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BeableBone Black as 6LoWPAN Border Router.

This "out-of-the-box" guide will go through the process of deploying a BeagleBone Black as 6LoWPAN router and bridge 6LoWPAN devices to the IPv4/IPv6 Internet.

System overview

Requirements list


  • A Windows XP, Windows 7 or Windows 8 PC (32-bit or 64-bit, x86 architecture)
  • Internet access
  • 1x BeableBone Black
  • 1x Network Cable (RJ-45)
  • 1x Mini-USB[M] to Standard-USB[M] cable [Included in box]
  • 1x SLIP-radio device (Ex. a CC2538EM)
  • (Optional) 1x 5V power adapter (500mA-1000mA should be sufficient)


Deployment guide

Hardware setup

1. Unbox your BeagleBone Black [BBB]. The box should contain a BeagleBone Black development board, a USB cable and a "Quick-Start" card.
(1) BeagleBone Black Shipping Box
(1) Box contents
3. Connect the network cable to Ethernet port and the included mini-USB cable to the mini-USB port on the BBB. When this is done, connect the other end of the network cable to an available internet source, like a router or a switch. Connect the USB cable to your PC and continue to the next section.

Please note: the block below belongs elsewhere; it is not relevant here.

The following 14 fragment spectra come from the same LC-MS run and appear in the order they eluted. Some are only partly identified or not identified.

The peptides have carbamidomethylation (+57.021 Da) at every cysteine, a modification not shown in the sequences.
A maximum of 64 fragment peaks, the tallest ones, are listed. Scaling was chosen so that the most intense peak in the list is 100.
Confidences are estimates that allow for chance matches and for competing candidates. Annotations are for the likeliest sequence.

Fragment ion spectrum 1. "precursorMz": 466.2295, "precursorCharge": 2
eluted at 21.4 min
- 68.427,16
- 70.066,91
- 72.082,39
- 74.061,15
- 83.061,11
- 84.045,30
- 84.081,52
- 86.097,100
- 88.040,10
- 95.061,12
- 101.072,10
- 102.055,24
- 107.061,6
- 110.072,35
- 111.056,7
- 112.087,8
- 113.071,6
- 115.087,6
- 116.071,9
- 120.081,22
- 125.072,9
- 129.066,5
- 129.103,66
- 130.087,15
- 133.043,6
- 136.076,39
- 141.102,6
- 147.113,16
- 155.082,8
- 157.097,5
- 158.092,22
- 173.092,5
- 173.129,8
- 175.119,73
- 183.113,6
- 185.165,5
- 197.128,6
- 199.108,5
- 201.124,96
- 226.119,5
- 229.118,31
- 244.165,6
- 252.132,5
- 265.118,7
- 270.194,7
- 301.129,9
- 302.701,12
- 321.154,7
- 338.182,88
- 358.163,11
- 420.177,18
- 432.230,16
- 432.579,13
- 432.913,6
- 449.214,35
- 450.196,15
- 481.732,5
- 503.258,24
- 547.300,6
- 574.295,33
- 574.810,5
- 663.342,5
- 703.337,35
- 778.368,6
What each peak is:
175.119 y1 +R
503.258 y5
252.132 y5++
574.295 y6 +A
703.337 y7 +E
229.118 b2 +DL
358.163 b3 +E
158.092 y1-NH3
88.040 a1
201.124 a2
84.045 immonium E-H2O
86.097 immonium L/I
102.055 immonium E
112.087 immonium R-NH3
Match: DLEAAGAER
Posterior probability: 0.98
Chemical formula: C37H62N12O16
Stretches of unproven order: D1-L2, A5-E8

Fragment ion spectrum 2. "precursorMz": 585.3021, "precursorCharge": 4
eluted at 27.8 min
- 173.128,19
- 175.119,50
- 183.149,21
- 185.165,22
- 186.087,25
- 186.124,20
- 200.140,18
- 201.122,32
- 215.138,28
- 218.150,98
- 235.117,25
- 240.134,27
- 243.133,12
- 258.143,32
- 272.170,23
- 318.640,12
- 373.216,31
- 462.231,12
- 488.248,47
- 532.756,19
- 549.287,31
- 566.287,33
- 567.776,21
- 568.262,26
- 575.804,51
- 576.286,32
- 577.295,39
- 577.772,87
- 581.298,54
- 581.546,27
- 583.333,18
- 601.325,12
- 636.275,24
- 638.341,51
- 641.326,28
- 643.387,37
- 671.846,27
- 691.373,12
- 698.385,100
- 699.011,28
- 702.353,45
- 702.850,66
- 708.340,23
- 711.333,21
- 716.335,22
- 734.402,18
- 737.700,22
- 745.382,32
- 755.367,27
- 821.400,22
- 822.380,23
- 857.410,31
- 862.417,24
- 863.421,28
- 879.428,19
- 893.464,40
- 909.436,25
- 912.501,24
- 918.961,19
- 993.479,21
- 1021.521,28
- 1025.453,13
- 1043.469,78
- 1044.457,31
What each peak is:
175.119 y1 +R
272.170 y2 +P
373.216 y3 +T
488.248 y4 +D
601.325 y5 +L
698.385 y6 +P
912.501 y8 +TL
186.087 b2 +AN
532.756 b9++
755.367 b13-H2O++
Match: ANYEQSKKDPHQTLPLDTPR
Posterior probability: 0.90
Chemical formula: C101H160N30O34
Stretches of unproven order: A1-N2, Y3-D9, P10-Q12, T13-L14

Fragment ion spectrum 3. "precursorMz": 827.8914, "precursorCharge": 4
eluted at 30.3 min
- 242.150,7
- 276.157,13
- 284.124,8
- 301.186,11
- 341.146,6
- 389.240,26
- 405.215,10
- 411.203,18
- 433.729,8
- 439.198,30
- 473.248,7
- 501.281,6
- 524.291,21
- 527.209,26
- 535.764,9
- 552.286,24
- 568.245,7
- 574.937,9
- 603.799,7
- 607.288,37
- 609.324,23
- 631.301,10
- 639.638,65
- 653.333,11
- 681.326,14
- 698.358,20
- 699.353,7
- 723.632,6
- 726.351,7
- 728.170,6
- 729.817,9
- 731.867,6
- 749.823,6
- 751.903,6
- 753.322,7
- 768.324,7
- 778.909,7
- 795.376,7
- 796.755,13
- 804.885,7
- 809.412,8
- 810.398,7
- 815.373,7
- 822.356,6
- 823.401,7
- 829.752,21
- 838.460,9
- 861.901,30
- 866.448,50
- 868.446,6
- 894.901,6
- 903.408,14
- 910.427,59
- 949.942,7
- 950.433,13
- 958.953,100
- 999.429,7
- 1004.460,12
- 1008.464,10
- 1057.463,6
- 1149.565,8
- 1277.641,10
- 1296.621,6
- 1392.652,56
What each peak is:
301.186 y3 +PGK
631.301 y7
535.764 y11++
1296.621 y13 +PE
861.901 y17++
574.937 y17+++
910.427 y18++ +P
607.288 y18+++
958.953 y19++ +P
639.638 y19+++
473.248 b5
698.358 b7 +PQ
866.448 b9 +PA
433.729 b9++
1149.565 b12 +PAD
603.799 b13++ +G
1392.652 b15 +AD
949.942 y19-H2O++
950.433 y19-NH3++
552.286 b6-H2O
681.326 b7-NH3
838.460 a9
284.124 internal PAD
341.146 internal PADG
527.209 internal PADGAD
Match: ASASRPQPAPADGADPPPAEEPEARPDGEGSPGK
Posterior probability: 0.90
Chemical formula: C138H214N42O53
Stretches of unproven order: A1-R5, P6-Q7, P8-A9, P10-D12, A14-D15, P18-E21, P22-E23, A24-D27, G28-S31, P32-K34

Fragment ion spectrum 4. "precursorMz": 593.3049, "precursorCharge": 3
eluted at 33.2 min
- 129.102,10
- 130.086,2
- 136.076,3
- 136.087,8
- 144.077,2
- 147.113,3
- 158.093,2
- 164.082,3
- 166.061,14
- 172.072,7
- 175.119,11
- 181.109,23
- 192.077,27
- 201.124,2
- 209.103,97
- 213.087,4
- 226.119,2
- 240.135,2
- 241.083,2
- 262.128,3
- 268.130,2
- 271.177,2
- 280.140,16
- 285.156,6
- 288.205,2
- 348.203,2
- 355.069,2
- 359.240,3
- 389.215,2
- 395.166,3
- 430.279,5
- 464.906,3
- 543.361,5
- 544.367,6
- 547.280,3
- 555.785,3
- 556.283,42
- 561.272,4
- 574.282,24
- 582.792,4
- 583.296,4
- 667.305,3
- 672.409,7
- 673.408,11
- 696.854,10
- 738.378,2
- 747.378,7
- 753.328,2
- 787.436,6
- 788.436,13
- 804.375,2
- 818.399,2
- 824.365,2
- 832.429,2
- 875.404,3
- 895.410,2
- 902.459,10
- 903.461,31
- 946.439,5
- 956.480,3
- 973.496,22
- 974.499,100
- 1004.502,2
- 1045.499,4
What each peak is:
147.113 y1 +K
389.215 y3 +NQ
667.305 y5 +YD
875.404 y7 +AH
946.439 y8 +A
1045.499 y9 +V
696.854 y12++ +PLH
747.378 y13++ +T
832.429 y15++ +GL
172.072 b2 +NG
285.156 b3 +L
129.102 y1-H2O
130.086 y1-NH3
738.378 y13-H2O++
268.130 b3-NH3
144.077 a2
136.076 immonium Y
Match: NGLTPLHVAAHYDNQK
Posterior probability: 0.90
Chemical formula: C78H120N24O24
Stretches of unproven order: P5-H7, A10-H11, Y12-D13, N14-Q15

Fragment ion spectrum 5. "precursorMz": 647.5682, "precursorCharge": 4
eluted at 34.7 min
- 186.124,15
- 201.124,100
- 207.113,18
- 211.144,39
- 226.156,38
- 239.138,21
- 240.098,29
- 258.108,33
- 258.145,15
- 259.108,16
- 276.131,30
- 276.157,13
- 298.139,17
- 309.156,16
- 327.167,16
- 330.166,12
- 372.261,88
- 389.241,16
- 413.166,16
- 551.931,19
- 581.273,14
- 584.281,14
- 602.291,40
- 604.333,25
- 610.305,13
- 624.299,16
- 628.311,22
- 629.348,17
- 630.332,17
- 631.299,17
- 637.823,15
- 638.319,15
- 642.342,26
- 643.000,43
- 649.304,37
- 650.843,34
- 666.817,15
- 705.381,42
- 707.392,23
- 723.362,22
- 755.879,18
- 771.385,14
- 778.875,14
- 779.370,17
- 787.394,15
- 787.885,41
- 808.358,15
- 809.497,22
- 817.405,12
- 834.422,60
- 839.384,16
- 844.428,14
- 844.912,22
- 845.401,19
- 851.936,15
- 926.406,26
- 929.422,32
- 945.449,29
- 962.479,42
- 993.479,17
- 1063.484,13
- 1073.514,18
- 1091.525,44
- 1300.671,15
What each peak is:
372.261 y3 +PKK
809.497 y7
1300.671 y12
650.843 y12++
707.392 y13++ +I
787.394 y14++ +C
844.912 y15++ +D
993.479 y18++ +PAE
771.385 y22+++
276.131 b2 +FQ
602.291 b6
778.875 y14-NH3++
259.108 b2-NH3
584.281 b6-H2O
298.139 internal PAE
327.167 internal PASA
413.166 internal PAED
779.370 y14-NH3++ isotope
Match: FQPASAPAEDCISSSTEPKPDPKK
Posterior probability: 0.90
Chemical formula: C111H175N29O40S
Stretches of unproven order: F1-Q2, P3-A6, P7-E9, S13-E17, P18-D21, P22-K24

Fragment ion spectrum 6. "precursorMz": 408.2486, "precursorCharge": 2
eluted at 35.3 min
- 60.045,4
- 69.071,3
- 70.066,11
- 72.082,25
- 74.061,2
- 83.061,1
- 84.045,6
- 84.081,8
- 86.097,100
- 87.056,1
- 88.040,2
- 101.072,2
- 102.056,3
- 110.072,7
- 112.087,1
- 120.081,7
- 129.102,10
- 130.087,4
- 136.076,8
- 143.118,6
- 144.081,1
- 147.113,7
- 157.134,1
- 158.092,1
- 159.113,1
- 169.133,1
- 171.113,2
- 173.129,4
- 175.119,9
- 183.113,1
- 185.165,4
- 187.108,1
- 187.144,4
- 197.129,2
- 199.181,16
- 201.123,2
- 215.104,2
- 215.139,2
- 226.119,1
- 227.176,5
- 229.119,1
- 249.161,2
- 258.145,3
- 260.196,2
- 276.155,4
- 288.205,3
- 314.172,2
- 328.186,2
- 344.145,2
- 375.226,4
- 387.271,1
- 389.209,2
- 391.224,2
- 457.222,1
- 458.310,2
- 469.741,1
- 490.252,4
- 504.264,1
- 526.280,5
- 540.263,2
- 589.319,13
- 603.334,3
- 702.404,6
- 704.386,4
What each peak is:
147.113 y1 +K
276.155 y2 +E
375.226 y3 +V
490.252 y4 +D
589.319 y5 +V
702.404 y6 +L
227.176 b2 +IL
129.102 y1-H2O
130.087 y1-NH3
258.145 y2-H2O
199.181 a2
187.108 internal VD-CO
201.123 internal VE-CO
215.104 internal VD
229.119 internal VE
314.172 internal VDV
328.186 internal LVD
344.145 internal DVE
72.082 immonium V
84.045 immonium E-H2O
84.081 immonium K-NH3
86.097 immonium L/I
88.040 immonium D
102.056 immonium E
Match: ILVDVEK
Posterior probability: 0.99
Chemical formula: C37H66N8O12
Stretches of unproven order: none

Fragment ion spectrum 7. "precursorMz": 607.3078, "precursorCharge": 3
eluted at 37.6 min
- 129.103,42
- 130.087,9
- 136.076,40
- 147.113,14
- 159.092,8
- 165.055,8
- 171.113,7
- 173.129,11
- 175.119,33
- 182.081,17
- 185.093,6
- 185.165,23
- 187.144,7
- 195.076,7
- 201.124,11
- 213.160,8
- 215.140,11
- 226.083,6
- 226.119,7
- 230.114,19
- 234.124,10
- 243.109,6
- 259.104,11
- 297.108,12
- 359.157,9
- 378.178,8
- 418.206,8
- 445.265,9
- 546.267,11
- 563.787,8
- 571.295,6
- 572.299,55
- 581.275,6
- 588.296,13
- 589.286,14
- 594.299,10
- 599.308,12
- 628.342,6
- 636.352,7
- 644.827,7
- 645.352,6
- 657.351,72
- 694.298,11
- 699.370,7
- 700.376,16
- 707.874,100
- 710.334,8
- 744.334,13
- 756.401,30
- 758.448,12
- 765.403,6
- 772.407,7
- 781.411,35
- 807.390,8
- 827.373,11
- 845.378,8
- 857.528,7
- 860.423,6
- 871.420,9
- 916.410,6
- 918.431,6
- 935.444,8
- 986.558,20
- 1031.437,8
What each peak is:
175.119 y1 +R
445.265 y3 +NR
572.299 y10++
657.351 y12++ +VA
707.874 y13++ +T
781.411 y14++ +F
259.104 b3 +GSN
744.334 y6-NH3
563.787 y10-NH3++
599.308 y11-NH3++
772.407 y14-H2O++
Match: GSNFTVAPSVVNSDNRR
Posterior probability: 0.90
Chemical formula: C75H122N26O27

(2+3) Connected network cable and mini-USB


To be able to use the BBB from the PC correctly, a driver need to be installed.

1. Open "My Computer". The BBB will appear as a "Device with Removable Storage" (just like a USB memory).
My Computer overview
2. Enter the "BeagleBone Getting Started" device and navigate to the driver directory and the Windows driver folder. (Ex. "D:\Drivers\Windows"). Install the appropriate driver for your system. If you got a 32-bit system, choose BONE_DRV.exe or if you got a 64-bit system, choose BONE_D64.exe. During the installation phase, a warning about unsigned / untrusted drivers might appear. If this is the case, just accept/grant it. (This warning can appear multiple times in succession, accept them all).
Windows Drivers

When the drivers are installed, a network adapter over USB will be created. We will utilize this in the next chapter.


In this guide, a dedicated screen and keyboard for the BBB are not used. This means that we will need to access the BBB remotely. This is done via the USB network interface and SSH with PuTTY.